Media Coercion Never Justified

Aug 10th, 2010 | By | Category: Censorship
Activists burn copies of Daily Jang

The News: Activists burn copies of Daily Jang

While this blog has posed questions and challenges for news media reporting about the alleged shoe throwing incident, we are troubled by reports that certain news media are being coerced by political activists. Factual accuracy and political fairness cannot be achieved through political coercion – only through an honest and open discussion of media reports.

If it is true that there is coercion by political parties or their workers in Karachi or anywhere else in Pakistan, these actions are unacceptable and must end immediately. The only way to effectively counter media inaccuracy is by pointing out these inaccuracies and correcting them, not by forcing channels off air or newspapers off the street through threat or coercion.

This blog has long pointed out the inaccuracies of some of the media companies that are allegedly being intimidated including Geo TV and the Jang-News media group especially when we believed that they were either misreporting the facts or publishing unfair and unjustified political attacks. But we absolutely do not support any attempts to coerce or intimidate these companies. Actually, this blog has also made a point to condemn any and all attempts to threaten or intimidate journalists, and we stand by this as a basic principle. Media coercion is never justified.

We recognize that the government has stated that no official government institution is involved in any acts meant to coerce or intimidate media. Likewise, PPP party members in Karachi have stated that they are not involved in any acts of burning newspapers. At the same time, though, it is also reported that the same PPP Karachi leader was threatening outside Geo TV offices. We believe that the truth needs to be brought out instead of “he said, she said”. The people deserve the facts, not politics.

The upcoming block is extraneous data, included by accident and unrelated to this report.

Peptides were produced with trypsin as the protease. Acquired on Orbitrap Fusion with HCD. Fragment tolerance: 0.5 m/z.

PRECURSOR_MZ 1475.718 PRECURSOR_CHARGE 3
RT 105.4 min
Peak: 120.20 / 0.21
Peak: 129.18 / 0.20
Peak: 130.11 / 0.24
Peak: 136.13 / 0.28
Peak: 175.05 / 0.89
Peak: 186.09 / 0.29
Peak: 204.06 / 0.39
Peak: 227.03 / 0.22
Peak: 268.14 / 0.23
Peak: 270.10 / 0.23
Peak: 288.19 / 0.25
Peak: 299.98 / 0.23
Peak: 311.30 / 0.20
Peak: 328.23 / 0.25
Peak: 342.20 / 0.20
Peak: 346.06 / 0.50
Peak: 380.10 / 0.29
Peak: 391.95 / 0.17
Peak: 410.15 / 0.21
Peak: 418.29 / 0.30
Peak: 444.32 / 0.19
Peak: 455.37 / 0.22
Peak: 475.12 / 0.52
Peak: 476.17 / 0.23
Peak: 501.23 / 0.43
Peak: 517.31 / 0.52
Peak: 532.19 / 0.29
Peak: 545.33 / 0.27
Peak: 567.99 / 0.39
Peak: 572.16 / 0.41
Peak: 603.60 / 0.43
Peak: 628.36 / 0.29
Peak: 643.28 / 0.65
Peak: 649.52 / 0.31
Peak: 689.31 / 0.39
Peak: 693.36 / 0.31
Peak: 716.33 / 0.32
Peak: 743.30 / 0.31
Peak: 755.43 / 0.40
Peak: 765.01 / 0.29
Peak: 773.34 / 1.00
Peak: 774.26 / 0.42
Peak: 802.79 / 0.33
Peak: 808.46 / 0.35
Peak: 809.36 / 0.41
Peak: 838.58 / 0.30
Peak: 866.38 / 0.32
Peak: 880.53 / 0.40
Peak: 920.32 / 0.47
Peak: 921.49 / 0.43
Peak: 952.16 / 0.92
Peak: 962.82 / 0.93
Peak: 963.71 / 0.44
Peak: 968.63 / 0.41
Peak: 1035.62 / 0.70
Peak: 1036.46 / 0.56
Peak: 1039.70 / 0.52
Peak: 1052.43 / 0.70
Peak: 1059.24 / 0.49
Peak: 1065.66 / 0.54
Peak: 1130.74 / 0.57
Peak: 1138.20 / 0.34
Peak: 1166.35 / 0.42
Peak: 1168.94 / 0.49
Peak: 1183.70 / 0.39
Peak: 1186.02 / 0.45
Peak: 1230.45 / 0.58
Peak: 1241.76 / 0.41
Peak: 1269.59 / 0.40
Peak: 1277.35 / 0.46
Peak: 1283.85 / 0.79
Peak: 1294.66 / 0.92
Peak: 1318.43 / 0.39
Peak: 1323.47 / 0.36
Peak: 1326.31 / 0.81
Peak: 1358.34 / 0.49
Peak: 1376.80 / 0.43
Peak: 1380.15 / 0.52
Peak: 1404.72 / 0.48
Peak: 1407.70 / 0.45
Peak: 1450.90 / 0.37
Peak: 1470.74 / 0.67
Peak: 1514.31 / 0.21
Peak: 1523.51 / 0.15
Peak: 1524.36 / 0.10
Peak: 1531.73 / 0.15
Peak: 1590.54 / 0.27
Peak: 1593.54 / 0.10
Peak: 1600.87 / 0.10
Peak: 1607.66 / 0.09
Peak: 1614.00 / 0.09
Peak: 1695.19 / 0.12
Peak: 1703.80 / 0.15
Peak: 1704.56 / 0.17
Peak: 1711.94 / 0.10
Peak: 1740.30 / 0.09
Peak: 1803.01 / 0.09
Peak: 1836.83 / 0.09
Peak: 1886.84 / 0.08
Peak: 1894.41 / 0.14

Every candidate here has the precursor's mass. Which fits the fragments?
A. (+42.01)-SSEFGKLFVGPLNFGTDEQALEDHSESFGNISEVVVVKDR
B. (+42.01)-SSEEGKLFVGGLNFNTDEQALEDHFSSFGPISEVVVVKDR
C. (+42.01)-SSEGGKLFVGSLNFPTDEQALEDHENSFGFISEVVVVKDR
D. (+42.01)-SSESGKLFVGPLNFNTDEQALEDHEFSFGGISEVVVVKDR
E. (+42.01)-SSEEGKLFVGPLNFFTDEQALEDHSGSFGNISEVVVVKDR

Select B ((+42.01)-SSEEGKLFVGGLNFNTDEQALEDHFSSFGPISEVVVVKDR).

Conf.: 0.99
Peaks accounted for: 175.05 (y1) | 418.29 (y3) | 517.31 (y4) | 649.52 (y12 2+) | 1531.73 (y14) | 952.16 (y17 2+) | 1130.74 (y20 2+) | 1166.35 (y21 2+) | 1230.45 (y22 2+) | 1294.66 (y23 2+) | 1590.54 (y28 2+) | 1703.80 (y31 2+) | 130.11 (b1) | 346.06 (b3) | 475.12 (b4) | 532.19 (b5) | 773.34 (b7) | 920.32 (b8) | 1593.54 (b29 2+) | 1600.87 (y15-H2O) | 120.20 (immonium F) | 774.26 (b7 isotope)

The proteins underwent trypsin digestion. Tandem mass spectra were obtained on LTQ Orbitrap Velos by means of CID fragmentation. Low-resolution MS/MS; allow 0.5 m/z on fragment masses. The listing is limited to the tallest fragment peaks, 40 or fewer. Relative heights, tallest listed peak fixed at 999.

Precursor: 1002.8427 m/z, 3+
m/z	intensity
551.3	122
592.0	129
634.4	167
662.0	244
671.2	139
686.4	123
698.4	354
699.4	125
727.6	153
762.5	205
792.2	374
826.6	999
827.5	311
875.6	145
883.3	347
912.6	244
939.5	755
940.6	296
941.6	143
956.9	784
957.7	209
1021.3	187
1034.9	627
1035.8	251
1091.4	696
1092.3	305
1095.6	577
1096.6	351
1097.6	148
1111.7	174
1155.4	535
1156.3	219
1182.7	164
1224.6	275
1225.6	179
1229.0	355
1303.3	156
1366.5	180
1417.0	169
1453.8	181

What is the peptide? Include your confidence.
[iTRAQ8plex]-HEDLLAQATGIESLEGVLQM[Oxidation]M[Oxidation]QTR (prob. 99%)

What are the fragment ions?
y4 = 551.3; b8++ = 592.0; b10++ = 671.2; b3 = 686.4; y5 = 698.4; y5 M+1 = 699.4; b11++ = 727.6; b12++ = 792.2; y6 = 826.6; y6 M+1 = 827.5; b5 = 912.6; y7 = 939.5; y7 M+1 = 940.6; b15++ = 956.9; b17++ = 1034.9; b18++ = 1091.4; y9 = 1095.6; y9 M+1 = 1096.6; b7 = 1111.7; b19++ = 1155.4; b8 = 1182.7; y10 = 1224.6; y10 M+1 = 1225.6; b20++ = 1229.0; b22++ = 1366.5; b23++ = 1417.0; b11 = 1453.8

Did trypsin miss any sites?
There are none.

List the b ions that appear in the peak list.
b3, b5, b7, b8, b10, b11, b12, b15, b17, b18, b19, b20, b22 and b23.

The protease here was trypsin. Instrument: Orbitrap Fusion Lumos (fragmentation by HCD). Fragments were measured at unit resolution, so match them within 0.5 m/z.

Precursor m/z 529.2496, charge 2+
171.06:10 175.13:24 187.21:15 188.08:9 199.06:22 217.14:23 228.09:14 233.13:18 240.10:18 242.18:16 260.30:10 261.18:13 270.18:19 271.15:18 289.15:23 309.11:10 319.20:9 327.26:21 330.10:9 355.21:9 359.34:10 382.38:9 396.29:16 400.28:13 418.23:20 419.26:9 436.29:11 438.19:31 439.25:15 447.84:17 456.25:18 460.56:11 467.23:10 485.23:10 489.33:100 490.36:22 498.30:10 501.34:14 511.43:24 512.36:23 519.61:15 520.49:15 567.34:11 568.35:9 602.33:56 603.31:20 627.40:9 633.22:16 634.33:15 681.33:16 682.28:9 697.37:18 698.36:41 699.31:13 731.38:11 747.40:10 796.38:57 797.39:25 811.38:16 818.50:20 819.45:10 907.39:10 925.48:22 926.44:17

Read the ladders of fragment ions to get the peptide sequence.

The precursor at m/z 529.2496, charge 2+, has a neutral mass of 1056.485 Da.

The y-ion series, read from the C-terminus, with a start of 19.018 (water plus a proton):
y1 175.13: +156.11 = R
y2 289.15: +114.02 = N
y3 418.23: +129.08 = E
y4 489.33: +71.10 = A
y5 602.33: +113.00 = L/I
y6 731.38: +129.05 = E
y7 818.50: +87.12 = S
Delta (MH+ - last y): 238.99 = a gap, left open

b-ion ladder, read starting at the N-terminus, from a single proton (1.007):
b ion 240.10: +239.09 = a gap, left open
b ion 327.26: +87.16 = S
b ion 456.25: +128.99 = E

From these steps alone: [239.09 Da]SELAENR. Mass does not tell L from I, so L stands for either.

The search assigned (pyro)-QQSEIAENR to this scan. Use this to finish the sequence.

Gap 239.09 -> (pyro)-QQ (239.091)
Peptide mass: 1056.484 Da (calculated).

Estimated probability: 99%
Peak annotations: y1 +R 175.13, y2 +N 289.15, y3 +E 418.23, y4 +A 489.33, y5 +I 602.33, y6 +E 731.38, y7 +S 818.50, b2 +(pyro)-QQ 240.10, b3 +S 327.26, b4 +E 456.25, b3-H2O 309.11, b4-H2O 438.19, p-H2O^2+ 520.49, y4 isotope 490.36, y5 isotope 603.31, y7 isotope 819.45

Yesterday’s statement by Minister of State for Information and Broadcasting Syed Sumsam Ali Bukhari that there will be no government curbs imposed on media is a good start, but the government should use its powers to ensure that media is free from intimidation by political activists or any others who would, for whatever reason, attempt to deny the basic right of freedom of the press.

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  1. A handful of media owners[business tycoons]and spy agencies sponsored anchors are not only misleading but also giving a bad reputation to the entire nation, they are abuzz with conspiracy theories and their main aim is a conspiracy to target President. Many had propagated Chairman Bilawal Bhutto Zardari to join president at the rally and use the occasion to launch his political career, but the chairman rejected such speculation. Instead, he only appeared before the media briefly at Pakistan’s High Commission in London, where he accepted donations for flood victims and defended his father’s trip abroad during the disaster.
    “My father’s doing all that he can to aid the people of Pakistan. His personal presence in Pakistan could not have done there what he did here,” Bilawal Bhutto Zardari told The Associated Press.

  2. Now[media]anchors, columnists and analysts are describing the good, the bad, and the ugly ramifications-General Kayani’s extension has on the war on terror, democracy and military as institute. We have to keep in mind that General Kiyani’s future had been the subject of intense speculation for months. They should have been against this extension from the very first day, if they are? But on ground, we hardly find any debate on this important issue, a issue which is directly related to our democracy-not a single anchor had ever raised and highlighted this topic. Lamentably, NRO, Kerry Luggar Bill, Presidential Uk-France visit, fake degrees and Judges remarks really dwarfed coverage of important political questions.

  3. […] And this is also what sets Nadeem Paracha apart from many others: “I would not condone the banning of any channel”. To this, I think that the answer to Nadeem Paracha’s question as to “how suitable or justified are we to wave the free speech flag?” is: Quite justified. Individuals may be upset about a particular story or the way it is reported, but that does not give license to threaten a journalist, destroy newspapers, or shut down TV broadcasts. Two wrongs do not make it right. […]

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